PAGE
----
The deadly bombing of the U.N. compound in Baghdad last week has spurred Arab commentators to gauge Iraq’s future with a combination of fear and cynicism. Many note bitterly that a war ostensibly against terrorism has in fact transformed Iraq into fertile ground for terror groups.
“All Arab governments immediately condemned the U.N. bombing,” says Rami Khouri, editor of the Daily Star newspaper in Beruit, Lebanon. But Arab public opinion was more revealing, Khouri says, ranging from “This is a terrible crime, but no surprise,” to the darker, “It was inevitable, given what the United States did with its aggressive army.”
“There’s a ‘we told you so’ feeling among Arabs,” Khouri says. “We told you this would open up a Pandora’s Box of violence and instability in the region.”
Columnist Jihad Al Khazen echoed the sentiment in the London-based Al-Hayat newspaper. “The U.S. is now paying in Iraq the price for the lies it made up to justify the war,” he wrote. “U.S. presence in Iraq is like the story in the Torah of a house built on sand.”
But Al Khazen concludes, “I am still convinced that Saddam Hussein’s regime could not have been overthrown had it not been for the American attack, and any future regime, except for a civil war, would be better... Damn that person who caused all this, that coward who wasted Iraq’s independence and ran away.”
Jalal Ghazi translates and monitors Arab media for the “Mosaic News” program of WorldLink TV in San Francisco. He says the U.N. bombing and other recent attacks point to the unintended consequences of the U.S.-led invasion.
“Before the occupation of Iraq, there was much state terror, but no active terrorist organizations in the country,” Ghazi says. “Now you can add Iraq to the list of areas of the world where terrorism flourishes.”
Ghazi says that a whole host of groups, foreign and indigenous, are now attacking U.S. troops in Iraq. Rami Khouri agrees, saying, “Iraq has become to America what Afghanistan was to the Russians—an arena for anyone around the world who wants to fight it.”
U.S. occupation of Iraq has brought two formerly bitter enemies—the supporters of Osama bin Laden and those of Saddam Hussein—together, Ghazi says. “They now have a common objective: the withdrawal of U.S. forces. Ironically, this is what bin Laden called upon his supporters to do before the start of the war.”
The possibility that the U.N. bombing and the growing violence could hasten a U.S. withdrawal worries Ghazi. “I think a civil war could develop. Already, Shia Arabs in Iraq are being criticized by some Arab commentators because they’re not supporting the resistance.”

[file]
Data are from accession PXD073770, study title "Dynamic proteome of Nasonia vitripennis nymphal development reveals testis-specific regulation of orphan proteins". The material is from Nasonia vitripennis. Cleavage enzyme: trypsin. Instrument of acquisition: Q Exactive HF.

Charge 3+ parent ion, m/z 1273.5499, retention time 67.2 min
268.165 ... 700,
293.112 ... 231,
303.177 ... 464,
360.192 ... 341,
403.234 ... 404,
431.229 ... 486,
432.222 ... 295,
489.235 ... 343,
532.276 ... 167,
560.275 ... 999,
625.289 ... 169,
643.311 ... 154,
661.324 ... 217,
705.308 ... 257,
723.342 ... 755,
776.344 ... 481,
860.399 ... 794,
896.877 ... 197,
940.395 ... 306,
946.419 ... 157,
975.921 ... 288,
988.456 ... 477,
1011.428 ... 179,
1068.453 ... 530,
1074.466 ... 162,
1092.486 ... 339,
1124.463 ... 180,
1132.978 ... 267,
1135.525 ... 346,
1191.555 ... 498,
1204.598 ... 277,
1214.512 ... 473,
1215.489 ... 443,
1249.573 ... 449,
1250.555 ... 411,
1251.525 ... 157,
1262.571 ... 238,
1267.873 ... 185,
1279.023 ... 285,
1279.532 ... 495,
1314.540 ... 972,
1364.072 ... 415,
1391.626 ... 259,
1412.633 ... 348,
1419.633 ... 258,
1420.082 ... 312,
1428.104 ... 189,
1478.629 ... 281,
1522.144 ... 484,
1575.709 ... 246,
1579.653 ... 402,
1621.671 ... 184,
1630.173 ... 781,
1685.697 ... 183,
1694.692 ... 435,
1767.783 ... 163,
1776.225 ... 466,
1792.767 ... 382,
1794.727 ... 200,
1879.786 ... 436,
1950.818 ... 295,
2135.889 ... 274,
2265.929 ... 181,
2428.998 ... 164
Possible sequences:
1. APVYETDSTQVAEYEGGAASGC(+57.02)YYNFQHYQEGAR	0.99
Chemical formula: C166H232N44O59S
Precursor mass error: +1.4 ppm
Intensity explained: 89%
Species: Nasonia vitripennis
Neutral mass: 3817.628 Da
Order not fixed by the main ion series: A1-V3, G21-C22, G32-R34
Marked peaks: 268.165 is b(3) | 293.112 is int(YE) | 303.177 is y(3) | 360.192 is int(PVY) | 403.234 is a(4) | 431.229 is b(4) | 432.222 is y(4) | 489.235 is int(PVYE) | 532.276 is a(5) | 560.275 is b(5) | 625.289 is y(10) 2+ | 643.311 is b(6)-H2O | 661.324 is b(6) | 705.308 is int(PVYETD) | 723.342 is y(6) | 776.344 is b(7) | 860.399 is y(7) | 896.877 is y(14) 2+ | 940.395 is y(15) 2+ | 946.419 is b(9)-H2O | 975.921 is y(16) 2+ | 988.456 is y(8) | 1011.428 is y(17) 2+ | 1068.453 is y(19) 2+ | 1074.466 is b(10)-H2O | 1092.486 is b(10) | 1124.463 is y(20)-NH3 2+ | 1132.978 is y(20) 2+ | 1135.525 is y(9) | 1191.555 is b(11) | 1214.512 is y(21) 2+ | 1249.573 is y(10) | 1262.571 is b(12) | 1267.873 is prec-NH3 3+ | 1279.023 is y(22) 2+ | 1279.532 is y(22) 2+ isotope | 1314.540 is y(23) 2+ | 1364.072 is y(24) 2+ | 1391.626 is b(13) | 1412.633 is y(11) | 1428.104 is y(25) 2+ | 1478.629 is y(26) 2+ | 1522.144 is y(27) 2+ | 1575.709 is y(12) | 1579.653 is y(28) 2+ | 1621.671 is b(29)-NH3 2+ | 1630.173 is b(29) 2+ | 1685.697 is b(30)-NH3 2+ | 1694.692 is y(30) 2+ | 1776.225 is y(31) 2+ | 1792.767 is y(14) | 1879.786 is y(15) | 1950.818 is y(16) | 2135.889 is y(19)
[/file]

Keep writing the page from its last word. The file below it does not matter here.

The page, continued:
Halim Al Aaraji, writing in Al Hayat, concurs, noting on Aug. 21, “The majority of Iraqis believe that if the Americans were to immediately withdraw, Iraq would head straight into disaster ... and pave the way for a potentially destructive civil war.”
An Aug. 21 editorial in the Arab News, an English-language daily in Saudi Arabia, takes a different view. The U.N. attack will backfire on the perpetrators, which it guesses are Hussein loyalists upset at recent U.N. moves perceived as supportive of U.S. occupation.
“When the history of the last stand of the Baath Party diehards comes to be written,” the paper writes, “the attack on the U.N. headquarters in Baghdad will almost certainly be seen as their major mistake.”
The editorial compares the attack to a soccer team foolishly kicking a ball into its own goal and concludes, “George W. Bush’s campaign to involve more countries in suppressing Baathist resistance in Iraq has probably just become a whole lot easier.”
Nidal Ibrahim edits and publishes Arab American Business Magazine from Los Angeles, Calif. He says that while most Arab Americans have long recognized that the United States is involved in a guerrilla war in Iraq, “the U.N. (bombing) was something altogether unexpected.”
Ibrahim says he’s spoken to Iraqi Americans who have traveled to Baghdad since Saddam’s regime ended. They’ve reported “a tremendous amount of dissatisfaction with the U.S.” among local Iraqis.
It’s a sentiment common to Arab Americans, Ibrahim says. Whether accurate or not, he says, the feeling among many Arab Americans is that the United States has not prioritized the rebuilding of Iraq to benefit Iraqis, and that the Bush administration has squandered initial gratitude to U.S. forces for toppling Saddam.
“It’s incredibly frustrating to sit here and watch it happen,” Ibrahim says.
Khouri, the editor in Beruit, says he recognizes and is greatly saddened by a “degenerative situation” in Iraq all too common to the Arab world. “It’s more and more violence against more and more targets. The U.N. people are about as pure and noble as you can get.”
Brian Shott, an editor at PNS, talked to Arab American commentators in California and the Middle East.